Logically, can passion exist without endurance? Is passion possible without a good dose of suffering? Perhaps today's loose definition of "passion" should realistically be re-branded as simple preference. For example, "I am passionate about running" falls short of truth if one won't venture out when the weather is foul. Maybe it should really be, "I will run if it's 76, sunny, and a light breeze is blowing." That is clearly preference; not passion.

Or, how about this? "I'm so passionate about singing, I'll do everything I can to 'make it.'" But this is hardly believable if time and energy is not put into gaining experience in front of audiences. No, if we are truly passionate about something--anything--we will buckle down and plow forward no matter how hard it is.

I think Scripture is pretty clear about it. In fact, suffering and endurance are to be embraced, for in doing so, our passion and perspective are revealed. Romans 15 teaches that God is the author of endurance and encouragement so that we can be unified with "one mind and voice" and glorify Him. Passion is the result of endurance and encouragement.

The persecuted first century church could not be squelched because they "Consider[ed] it pure joy, my brothers and sisters, whenever you face trials of many kinds, because you know that the testing of your faith produces perseverance. Let perseverance finish its work so that you may be mature and complete, not lacking anything." (James 1:2-5). They proved their passion by their willingness to persevere. As a result of the perseverance, they became mature.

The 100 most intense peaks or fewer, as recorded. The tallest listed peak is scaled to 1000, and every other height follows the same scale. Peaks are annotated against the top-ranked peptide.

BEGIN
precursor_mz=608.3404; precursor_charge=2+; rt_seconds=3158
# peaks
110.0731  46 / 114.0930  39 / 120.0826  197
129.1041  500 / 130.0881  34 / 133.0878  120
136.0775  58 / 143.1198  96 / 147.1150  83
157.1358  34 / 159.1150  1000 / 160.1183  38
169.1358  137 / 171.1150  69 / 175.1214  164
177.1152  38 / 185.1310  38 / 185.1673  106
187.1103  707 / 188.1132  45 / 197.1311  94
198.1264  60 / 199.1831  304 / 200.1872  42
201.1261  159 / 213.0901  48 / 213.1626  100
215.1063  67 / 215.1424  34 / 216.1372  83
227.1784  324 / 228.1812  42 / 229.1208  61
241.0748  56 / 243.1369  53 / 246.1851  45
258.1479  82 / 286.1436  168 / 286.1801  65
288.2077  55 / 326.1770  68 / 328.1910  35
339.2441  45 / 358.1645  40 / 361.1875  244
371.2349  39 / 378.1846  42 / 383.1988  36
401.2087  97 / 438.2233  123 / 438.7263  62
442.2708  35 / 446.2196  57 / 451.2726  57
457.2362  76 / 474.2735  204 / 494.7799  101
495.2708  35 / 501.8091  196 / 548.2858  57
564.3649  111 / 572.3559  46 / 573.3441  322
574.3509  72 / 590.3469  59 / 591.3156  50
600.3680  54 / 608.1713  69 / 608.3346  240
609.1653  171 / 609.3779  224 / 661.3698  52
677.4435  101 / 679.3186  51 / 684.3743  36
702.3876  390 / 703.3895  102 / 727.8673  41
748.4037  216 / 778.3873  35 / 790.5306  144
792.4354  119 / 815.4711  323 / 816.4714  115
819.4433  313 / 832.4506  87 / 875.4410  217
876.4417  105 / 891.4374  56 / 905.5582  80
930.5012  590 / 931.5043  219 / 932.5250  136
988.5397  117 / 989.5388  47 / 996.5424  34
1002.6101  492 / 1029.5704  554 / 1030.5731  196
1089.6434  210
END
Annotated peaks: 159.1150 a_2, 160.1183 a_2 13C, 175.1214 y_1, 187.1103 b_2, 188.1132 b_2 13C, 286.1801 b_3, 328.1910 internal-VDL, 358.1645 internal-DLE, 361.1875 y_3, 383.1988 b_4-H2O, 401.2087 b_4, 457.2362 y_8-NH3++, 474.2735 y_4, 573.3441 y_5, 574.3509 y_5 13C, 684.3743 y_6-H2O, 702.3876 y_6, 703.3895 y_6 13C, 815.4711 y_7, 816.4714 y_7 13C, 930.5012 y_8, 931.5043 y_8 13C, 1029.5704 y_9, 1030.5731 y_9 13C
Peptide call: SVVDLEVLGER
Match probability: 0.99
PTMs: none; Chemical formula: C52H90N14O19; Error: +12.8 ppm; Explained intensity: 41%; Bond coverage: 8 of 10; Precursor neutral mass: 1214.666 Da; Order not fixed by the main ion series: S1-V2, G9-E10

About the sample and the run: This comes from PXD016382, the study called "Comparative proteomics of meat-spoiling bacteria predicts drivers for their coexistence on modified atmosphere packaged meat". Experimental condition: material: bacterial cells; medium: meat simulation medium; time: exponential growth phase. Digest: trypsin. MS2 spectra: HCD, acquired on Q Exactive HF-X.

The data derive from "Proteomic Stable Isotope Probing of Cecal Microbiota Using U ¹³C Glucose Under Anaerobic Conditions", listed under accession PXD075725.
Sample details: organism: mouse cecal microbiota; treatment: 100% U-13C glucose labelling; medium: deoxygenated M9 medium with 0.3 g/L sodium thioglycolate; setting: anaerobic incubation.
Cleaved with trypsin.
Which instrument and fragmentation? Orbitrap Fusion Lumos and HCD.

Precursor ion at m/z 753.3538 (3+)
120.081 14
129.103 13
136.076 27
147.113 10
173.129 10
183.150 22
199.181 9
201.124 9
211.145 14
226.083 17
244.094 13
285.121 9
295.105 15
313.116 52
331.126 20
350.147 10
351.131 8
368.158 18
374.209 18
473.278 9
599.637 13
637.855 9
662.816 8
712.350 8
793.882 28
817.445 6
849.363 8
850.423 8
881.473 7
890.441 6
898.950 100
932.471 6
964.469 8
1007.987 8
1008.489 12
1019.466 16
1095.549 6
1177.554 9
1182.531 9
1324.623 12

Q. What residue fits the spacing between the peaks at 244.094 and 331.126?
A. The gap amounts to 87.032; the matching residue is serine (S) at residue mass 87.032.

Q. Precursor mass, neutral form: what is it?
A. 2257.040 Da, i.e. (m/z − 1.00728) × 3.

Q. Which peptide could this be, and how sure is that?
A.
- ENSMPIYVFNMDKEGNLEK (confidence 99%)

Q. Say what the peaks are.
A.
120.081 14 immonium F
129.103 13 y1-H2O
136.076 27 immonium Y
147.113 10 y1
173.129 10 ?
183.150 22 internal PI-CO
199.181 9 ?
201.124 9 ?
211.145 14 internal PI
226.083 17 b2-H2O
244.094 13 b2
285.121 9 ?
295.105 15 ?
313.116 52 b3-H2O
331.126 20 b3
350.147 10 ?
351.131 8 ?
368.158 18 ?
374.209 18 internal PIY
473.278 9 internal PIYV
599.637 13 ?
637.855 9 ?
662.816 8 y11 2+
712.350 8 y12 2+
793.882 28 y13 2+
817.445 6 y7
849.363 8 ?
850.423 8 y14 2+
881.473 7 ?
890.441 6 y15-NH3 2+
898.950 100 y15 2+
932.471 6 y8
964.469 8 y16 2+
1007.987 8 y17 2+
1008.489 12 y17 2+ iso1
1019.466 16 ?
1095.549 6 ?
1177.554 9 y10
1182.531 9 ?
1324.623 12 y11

Would the enslaved believers that Peter wrote of who where scattered throughout Asia and Greece been able to be passionate about their faith without endurance? "For it is commendable if someone bears up under the pain of unjust suffering because they are conscious of God. . . But if you suffer for doing good and you endure it, this is commendable before God. To this you were called, because Christ suffered for you, leaving you an example, that you should follow in his steps. “He committed no sin, and no deceit was found in his mouth.” When they hurled their insults at him, he did not retaliate; when he suffered, he made no threats. Instead, he entrusted himself to him who judges justly" (1 Peter 2: 19-22).

Perhaps it's time to think twice before we say we are passionate about something. When I hear "passion" from someone who easily gives up when the going gets rough, I don't believe them. They have no credibility. But when I hear stories of modern-day Christians who endure unimaginable torture and yet remain true to the faith, I can trust their "passion."


Passion requires action over a long period of time. Passion does not give up. Passion does not give in. Passion embraces the challenges. Passion is hard. Passion is not always "fun." 

Bottom line? Passion is not for weenies.